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New Zealand Journal of Forestry (2011) 56(3): 9–10
©New Zealand Institute of Forestry

Feature article
Sodium Monofluoroacetate (1080)

W.F. (Bill) Benfield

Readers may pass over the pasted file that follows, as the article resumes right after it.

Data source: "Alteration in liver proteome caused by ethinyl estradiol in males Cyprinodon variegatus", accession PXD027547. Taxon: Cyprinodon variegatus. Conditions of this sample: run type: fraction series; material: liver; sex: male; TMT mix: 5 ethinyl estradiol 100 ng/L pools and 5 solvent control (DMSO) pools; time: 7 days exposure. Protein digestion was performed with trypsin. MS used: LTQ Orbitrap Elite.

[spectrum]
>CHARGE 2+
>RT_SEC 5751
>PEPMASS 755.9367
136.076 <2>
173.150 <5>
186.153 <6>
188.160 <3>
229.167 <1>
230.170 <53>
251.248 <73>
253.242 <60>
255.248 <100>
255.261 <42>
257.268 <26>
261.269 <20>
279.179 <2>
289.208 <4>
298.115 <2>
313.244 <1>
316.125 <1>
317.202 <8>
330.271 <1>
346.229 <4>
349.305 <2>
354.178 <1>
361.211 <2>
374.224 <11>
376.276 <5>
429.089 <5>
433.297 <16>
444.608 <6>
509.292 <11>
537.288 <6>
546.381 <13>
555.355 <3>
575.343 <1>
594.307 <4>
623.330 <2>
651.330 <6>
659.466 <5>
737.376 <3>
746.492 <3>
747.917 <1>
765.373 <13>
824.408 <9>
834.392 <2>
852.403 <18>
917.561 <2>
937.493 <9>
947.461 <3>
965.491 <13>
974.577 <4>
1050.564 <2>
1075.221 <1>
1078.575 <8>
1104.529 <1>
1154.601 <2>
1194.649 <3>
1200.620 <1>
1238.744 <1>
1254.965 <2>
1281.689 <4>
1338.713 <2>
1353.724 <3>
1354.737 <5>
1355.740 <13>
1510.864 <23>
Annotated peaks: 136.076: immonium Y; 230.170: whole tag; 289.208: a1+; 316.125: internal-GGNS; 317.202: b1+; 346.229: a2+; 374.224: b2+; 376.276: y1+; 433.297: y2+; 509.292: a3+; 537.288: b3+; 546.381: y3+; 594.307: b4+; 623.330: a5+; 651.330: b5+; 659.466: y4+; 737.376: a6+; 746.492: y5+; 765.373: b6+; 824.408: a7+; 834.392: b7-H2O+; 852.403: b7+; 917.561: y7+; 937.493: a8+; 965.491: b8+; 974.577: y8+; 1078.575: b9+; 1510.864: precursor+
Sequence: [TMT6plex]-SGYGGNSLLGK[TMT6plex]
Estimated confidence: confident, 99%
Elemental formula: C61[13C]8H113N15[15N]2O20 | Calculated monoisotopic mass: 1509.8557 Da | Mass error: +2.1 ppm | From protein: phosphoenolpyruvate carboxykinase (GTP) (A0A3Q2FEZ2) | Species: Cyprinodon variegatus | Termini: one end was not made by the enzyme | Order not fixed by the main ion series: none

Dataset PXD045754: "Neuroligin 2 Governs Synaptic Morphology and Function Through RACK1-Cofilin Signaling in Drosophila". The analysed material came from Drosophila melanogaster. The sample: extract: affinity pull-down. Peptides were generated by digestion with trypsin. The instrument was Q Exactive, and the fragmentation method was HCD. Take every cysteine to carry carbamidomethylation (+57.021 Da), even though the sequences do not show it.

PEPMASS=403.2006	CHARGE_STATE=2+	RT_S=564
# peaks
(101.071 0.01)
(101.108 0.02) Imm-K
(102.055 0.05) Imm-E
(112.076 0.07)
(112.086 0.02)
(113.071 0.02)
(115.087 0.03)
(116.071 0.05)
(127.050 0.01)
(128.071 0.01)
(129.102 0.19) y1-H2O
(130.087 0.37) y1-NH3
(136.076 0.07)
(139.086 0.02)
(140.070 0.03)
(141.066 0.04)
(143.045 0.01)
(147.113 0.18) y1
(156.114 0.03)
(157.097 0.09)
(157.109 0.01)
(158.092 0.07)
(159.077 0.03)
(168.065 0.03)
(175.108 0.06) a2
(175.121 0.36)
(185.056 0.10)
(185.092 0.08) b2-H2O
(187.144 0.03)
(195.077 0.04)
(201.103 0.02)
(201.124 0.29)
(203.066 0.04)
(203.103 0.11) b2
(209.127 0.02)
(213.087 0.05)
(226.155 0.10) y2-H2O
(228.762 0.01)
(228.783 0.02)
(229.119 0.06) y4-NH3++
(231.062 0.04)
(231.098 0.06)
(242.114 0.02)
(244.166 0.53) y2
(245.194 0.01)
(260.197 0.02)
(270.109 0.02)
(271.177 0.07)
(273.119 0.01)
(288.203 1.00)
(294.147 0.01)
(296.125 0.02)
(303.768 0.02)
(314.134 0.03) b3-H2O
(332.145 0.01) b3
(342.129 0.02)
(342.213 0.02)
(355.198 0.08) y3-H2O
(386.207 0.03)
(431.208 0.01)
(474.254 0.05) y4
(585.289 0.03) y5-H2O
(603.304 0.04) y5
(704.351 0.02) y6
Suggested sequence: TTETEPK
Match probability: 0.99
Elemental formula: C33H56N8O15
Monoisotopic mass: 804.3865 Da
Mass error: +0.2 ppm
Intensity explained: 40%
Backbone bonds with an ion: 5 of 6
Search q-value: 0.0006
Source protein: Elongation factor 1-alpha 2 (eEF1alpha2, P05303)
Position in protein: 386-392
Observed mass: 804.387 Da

1080 was originally patented in 1927 as an insecticide, it was not recommended for commercial use due to its high toxicity and persistence. (1) The name 1080 comes from its laboratory ascension number at the Patuxent Wildlife Research Centre in Maryland. The United States was the first country to use 1080 in pest destruction programmes, though its use is now banned there except for specific situations where permits are required. Its use is totally banned in the State of California. In New Zealand it is the poison of choice for just about all pest control work, from possums and wasps to rats. It is also claimed that, through secondary poisoning, it can “target” stoats. Our small country spreads by air around 90% of the total world production of 1080, enough to kill around 20 million people per annum, on its lands, forests and waters. (2) Its mode of action is to interrupt the Krebs cycle, a process by which all oxygen breathing creatures convert carbohydrate and oxygen to energy, carbon dioxide and water. Technically, it can kill most things but varying susceptibility means that some, like fish or freshwater crayfish, can consume without obvious effect amounts that would kill other creatures.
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